New avenues for LNS gene transfer
Lesch-Nyhan syndrome (LNS) sitshigh on the heap of most likely candidates for the first human gene transfer therapy. A neurologic disorder, LNS is the result of a single mutated gene that codes for a protein known as hypoxanthine phosphoribosyltransferase (HPRT). And restoring just 1 percent of normal HPRT levels may be enough to reduce a patient's LNS symptoms from compulsive self-mutilation to those of but a simple case of gout.
Gene therapy involves inserting a normalgene that will synthesize the needed product in order to correct a genetic or acquired disease. Of the two types of gene therapy, most research is concentrated on somatic-cell transfer, which targets the synthesis of the cell and affects only the patient. The other type, germ-cell transfer, enables the patient to pass the new gene to offspring.
Much of the work toward achievingsomatic-cell transfer in humans with LNS has been done using retroviruses, which are viruses that use RNA and synthesize it into DNA, in a process called reverse transcription. Through this method, an RNA gene coded with HPRT is transcribed into DNA and integrated into the host chromosomal DNA.
But one team of researchers now thinkswhat will be needed to correct LNS is a viral transfer that uses DNA rather than RNA. Led by Thomas D. Palella and William N. Kelley, researchers at the University of Michigan in Ann Arbor suggest that using the herpes simplex virus type 1 (HSV-1) will aid the transfer and expression of HPRT in deficient neuronal cells. Palella presented his findigns last week at the American Rheumatism Association meeting in Washington, D.C.
Part of the reason the team chose thiscarrier virus, or vector, says Palella, is because it will go directly to the central nervous system, whereas retroviruses cannot be directed there. In addition, retroviruses require replicating cells for integration, and cells in the central nervous system do not replicate. HSV-1, which is the type of herpes associated with cold sores, infects a cell by crawling up the cell's axon and harboring in the cell until activated. Because HSV-1 is incurable, researchers would somehow have to rid it of its disease effects before using it in gene transfer therapy.
The group, which has submitted itsfindings to a scientific journal for review, reports success in survival of human HPRT genes cloned in HSV-1 and transferred into rat neuronal cells. To make the recombinant virus, researchers took the thymidine kinase gene from the HSV-1 genome and cloned it with HPRT. The recombinant virus then successfully infected all cells receiving it. After 20 and 30 hours, the infected rat cells showed HPRT activity at levels comparable to those seen in a naturally occurring HPRT cell line.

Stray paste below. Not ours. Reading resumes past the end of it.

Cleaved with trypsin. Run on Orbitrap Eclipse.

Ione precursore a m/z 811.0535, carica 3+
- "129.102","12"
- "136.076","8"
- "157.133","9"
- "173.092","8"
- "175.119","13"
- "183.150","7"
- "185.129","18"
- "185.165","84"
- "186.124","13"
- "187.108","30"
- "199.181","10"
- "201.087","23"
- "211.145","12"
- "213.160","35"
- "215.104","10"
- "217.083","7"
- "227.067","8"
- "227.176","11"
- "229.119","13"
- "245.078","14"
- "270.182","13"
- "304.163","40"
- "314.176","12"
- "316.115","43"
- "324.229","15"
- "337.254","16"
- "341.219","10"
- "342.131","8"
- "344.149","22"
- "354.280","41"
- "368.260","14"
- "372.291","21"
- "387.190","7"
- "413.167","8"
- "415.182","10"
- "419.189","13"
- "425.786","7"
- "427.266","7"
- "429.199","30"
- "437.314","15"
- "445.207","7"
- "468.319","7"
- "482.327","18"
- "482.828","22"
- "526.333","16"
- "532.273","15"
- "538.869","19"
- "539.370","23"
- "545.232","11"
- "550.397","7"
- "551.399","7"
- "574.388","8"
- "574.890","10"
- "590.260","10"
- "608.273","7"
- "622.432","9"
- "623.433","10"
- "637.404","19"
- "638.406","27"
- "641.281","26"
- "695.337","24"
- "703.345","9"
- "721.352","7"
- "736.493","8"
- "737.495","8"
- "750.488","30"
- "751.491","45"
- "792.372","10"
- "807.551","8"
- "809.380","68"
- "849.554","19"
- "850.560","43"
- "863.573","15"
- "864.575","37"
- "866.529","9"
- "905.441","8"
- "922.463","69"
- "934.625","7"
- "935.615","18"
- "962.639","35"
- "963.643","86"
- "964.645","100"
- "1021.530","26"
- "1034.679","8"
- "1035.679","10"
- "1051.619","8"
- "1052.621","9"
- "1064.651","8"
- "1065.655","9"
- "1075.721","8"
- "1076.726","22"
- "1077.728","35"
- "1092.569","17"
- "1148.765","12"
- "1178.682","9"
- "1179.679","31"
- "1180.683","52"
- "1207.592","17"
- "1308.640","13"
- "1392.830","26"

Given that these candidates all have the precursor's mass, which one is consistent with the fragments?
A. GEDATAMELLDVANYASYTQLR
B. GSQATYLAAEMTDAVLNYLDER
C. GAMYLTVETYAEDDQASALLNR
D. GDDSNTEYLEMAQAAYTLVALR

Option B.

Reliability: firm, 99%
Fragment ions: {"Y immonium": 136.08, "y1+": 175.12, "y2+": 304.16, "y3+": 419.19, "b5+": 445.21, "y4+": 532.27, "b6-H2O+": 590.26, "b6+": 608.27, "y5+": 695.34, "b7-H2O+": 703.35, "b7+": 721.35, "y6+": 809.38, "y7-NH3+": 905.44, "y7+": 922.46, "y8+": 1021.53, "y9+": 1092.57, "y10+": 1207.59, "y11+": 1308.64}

Because herpes is a disease-causingvirus, rat cells responded by killing 80 percent of the naturally occurring herpes viral vectors infecting them. In contrast, 80 percent of the recombinant viral vectors were still alive in the rat cells after 30 hours, although researchers had done nothing to alter the disease effects of HSV-1. Part of this, Palella says, may be because interrupting the thymidine kinase chain automatically limits the disease effects of the HSV-1 genome.
Palella and his colleagues would likenext to insert HPRT into other viral genes in the HSV-1 genome to see how well the genes express the HPRT. The researchers also are looking into integrating promoters into a gene and then administering certain metals or steriods to help regulate levels of HPRT expression.
Palella emphasizes that his team's reportis preliminary and that there are many hurdles to overcome before HPRT gene transfer in humans can be realized. "In the gene transfer world, we're swimming upstream,' says Palella, "or at least against the current.'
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